Fundamental Wave

Overview of the concept of fundamental waves

The exact magnetic field in the air gap of an electric machine is usually determined by an electro-magnetic finite element analysis. The waveform of the magnetic field, e.g., the magnetic potential difference, ${\stackrel{^}{V}}_{m}\left(\mathrm{\varphi }\right)$, consists of a spatial fundamental wave with respect to an equivalent two pole machine and additional harmonic waves of higher order. The fundamental wave is dominant in the air gap of an electric machine.

Fig. 1: Field lines of a four-pole induction machine

In the fundamental wave theory only a pure sinusoidal distribution of magnetic quantities is assumed, other harmonic wave effects are ignored.

Fig. 2: Magnetic potential difference of a four pole machine, where $\mathrm{\varphi }$ is the angle of the spatial domain with respect to one pole pair.

The waveforms of the magnetic field quantities, e.g., the magnetic potential difference, ${\stackrel{^}{V}}_{m}\left(\mathrm{\varphi }\right)$, can be represented by a complex phasor, ${\underset{¯}{V}}_{m}$, with

${\underset{¯}{V}}_{m}={V}_{m,r}+j{V}_{m,i}$

${V}_{m}\left(\mathrm{\varphi }\right)=\Re \left({\underset{¯}{V}}_{m}\mathrm{exp}\left(-j\mathrm{\varphi }\right)\right)={V}_{m,r}\mathrm{cos}\left(\mathrm{\varphi }\right)+{V}_{m,i}\mathrm{sin}\left(\mathrm{\varphi }\right)$

It is important to note that the magnetic potential used in this library always refers to an equivalent two-pole machine.

Fig. 3: Spatial distribution of the magnetic potential difference (red shade = positive sine wave, blue shade = negative sine wave) including complex phasor representing this spatial distribution

The potential and flow quantities of this library are the complex magnetic potential difference and the complex magnetic flux as defined in the basic magnetic port.  Due to the sinusoidal distribution of magnetic potential and flux, such a complex phasor representation can be used.  This way, the Fundamental Wave library can be seen as a spatial extension of the standard magnetic library.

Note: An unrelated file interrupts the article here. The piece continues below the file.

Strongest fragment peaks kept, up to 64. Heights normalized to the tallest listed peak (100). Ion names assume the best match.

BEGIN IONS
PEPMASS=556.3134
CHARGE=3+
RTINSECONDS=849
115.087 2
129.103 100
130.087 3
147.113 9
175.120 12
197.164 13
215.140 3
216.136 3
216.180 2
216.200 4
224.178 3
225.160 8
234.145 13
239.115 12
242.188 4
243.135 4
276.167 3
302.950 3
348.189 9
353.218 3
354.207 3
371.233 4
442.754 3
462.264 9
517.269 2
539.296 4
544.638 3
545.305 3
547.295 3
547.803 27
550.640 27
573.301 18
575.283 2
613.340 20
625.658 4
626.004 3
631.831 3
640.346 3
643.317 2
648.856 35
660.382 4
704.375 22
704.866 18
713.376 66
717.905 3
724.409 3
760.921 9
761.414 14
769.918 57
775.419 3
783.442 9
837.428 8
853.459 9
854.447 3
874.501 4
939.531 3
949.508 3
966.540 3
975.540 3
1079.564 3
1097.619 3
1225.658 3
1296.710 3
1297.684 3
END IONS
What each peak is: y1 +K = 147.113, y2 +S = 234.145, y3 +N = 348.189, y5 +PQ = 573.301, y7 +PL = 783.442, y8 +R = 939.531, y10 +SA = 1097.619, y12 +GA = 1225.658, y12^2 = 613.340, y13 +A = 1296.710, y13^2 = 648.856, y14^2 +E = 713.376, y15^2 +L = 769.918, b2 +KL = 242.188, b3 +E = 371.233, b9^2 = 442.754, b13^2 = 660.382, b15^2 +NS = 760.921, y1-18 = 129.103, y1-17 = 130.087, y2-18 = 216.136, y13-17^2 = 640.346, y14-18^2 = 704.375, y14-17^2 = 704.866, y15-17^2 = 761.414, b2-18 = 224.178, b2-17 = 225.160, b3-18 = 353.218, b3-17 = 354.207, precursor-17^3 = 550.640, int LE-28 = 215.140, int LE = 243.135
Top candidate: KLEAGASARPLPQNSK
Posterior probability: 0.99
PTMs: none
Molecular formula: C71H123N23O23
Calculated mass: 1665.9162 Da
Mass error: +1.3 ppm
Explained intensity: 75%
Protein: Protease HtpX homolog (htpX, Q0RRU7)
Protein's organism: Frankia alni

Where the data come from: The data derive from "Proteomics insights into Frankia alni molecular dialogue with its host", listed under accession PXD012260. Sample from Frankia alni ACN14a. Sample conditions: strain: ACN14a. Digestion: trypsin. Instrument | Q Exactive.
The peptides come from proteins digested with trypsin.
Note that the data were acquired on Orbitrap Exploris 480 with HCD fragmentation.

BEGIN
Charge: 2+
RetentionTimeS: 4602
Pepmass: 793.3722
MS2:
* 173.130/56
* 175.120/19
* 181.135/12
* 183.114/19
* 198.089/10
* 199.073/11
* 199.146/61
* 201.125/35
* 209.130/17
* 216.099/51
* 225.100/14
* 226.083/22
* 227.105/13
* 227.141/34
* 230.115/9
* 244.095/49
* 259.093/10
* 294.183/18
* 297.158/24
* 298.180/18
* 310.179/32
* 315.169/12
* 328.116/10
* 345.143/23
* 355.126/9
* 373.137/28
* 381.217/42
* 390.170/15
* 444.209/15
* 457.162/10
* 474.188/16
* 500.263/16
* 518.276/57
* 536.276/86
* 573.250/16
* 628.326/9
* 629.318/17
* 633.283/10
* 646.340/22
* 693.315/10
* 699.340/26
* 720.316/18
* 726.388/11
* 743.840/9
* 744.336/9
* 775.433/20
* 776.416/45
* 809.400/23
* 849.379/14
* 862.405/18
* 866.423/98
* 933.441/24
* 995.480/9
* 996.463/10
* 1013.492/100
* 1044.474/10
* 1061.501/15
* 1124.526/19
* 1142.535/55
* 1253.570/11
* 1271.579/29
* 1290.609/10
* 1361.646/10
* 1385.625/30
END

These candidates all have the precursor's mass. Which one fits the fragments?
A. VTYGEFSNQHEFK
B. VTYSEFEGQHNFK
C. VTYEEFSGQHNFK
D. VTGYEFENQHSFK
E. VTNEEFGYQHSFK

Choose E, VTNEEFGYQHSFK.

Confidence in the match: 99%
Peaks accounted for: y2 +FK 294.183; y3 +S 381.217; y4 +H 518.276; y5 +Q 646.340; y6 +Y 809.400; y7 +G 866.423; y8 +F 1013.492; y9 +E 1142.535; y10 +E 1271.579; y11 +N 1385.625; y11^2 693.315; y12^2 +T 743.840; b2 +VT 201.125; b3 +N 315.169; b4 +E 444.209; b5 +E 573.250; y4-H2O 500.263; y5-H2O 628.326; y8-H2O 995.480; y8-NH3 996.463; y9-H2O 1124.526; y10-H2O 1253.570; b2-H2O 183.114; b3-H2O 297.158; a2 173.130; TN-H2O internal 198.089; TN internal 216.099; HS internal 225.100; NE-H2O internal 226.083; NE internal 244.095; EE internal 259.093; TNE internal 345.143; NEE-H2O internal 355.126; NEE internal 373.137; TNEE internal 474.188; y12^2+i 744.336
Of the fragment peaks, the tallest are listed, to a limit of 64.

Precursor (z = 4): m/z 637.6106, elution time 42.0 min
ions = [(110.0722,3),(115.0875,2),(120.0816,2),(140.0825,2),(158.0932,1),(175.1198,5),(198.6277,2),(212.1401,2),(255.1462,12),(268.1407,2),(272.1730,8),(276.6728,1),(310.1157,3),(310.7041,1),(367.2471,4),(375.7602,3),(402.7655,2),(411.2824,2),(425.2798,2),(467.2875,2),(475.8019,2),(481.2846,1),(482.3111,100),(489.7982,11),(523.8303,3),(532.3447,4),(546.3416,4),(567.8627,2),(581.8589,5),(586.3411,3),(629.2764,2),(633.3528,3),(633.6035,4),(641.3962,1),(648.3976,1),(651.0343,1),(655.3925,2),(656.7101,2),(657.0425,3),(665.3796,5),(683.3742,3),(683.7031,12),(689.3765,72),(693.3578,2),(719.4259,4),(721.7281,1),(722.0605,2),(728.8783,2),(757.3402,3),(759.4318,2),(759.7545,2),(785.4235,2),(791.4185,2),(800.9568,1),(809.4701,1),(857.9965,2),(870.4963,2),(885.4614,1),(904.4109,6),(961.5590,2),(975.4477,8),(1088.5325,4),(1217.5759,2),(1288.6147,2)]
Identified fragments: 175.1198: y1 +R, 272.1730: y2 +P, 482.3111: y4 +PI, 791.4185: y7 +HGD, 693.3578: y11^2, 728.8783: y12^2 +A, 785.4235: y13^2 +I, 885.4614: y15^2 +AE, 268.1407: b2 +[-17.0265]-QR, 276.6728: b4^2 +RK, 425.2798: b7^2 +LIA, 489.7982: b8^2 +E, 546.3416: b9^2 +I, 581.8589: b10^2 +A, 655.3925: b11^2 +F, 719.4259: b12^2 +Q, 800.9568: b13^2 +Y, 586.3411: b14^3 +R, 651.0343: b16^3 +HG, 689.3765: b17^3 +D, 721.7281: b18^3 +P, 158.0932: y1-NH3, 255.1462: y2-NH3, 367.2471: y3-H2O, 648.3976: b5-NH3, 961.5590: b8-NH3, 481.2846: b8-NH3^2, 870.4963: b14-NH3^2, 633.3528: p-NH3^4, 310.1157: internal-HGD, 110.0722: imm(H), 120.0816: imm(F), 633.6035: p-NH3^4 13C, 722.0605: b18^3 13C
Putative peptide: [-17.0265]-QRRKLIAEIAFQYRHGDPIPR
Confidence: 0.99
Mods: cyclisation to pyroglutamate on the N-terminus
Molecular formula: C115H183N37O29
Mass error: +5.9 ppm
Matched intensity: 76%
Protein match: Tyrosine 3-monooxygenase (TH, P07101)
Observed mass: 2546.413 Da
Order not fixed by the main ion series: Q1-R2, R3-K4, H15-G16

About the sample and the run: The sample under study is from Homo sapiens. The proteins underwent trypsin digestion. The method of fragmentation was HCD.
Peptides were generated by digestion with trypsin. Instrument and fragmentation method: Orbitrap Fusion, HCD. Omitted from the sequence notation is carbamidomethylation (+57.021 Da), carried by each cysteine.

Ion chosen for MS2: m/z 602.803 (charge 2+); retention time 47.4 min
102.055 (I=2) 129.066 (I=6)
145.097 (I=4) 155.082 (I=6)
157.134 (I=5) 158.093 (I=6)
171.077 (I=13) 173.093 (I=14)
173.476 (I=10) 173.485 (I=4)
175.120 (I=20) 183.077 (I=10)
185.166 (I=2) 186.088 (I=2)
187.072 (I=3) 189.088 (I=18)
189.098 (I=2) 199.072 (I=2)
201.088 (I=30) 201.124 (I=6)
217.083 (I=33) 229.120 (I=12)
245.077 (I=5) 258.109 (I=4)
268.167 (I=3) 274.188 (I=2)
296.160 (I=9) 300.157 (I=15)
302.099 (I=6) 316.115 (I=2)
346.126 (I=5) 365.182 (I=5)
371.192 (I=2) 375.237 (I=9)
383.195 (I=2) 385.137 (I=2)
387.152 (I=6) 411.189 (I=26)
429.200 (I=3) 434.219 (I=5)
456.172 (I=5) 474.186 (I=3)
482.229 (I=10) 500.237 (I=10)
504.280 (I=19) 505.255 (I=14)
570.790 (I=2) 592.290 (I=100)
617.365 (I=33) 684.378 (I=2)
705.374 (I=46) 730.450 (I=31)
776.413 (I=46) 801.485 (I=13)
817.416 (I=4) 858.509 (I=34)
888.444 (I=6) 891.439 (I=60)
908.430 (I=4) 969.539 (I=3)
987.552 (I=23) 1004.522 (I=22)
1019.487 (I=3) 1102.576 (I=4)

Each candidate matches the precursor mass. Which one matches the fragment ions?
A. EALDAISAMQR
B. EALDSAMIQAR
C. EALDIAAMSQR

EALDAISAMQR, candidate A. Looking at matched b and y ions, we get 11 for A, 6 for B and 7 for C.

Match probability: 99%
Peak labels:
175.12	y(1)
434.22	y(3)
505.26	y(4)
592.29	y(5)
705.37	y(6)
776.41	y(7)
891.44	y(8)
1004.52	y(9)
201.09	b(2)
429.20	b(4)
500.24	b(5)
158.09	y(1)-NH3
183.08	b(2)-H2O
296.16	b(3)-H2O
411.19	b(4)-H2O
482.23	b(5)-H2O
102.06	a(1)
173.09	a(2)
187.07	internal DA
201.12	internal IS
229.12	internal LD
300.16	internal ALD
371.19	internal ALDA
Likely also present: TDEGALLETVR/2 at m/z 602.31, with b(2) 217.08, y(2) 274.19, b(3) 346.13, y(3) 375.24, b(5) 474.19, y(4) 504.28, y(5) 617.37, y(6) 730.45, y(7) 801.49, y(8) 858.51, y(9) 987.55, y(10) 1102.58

The specific arrangement of windings in electric machines with pole pairs gives rise to sinusoidal dominant magnetic potential wave.  The spatial period of this wave is determined by one pole pair [Mueller70, Spaeth73].

The main components of an electric machine model based on the Fundamental Wave library are multi-phase and single-phase windings, air gap as well as symmetric or salient cage models. The electric machine models provided in this library are based on symmetrical windings in the stator and equivalent two or three phase windings in squirrel cage rotors.  Slip ring induction machines may have different phase numbers in the stator and rotor.

Assumptions

The machine models of the FundamentalWave library are currently based on the following assumptions

 • The number of stator phases is greater or equal to three [Eckhardt82]
 • The phase windings are assumed to be symmetrical; an extension to this approach can be considered
 • Only fundamental wave effects are taken into account
 • The magnetic potential difference refers to an equivalent two pole machine
 • There are no restrictions on the waveforms of voltages and currents
 • All resistances and inductances are modeled as constant quantities; saturation effects, cross coupling effects [Li07], temperature dependency of resistances and deep bar effects could be considered in an extension to this library
 • Hysteresis losses are currently not considered [Haumer09]
 • The losses dissipated in the electric machine models are
 • ohmic heat losses,
 • eddy current losses in the stator core,
 • friction losses.

The term fundamental-wave refers to spatial waves of the electro-magnetic quantities. This library has no limitations with respect to the waveforms of the time-domain signals of any voltages, currents, etc.

Libraries

 Library Description Electrical machines and their components Basic magnetic components Complex magnetic sensors Complex magnetic sources

References

 [Beuschel00] M. Beuschel, A uniform approach for modelling electrical machines, Modelica Workshop, pp. 101-108, October 23-24, 2000.
 [Eckhardt82] H. Eckhardt, "Grundzüge der elektrischen Maschinen" (in German), B. G. Teubner Verlag, Stuttgart, 1982.
 [Haumer09] A. Haumer, and C. Kral, The AdvancedMachines Library: Loss Models for Electric Machines, Modelica Conference, 2009.
 [Lang84] W. Lang, "Über die Bemessung verlustarmer Asynchronmotoren mit Käfigläufer für Pulsumrichterspeisung" (in German), Doctoral Thesis, Technical University of Vienna, 1984.
 [Laughton02] M.A. Laughton, D.F. Warne, "Electrical Engineer's Reference Book," Butterworth Heinemann, 16th edition, ISBN 978-0750646376, 2002
 [Li07] Y. Li, Z. Q. Zhu, D. Howe, and C. M. Bingham, "Modeling of Cross-Coupling Magnetic Saturation in Signal-Injection-Based Sensorless Control of Permanent-Magnet Brushless AC Motors," IEEE Transactions on Magnetics, vol. 43, no. 6, pp. 2552-2554, June 2007.
 [Mueller70] G, Müller, "Elektrische Maschinen -- Grundlagen, Aufbau und Wirkungsweise" (in German), VEB Verlag Technik Berlin, 4th edition, 1970.
 [Spaeth73] H. Späth, "Elektrische Maschinen -- Eine Einführung in die Theorie des Betriebsverhaltens" (in German), Springer-Verlag, Berlin, Heidelberg, New York, 1973.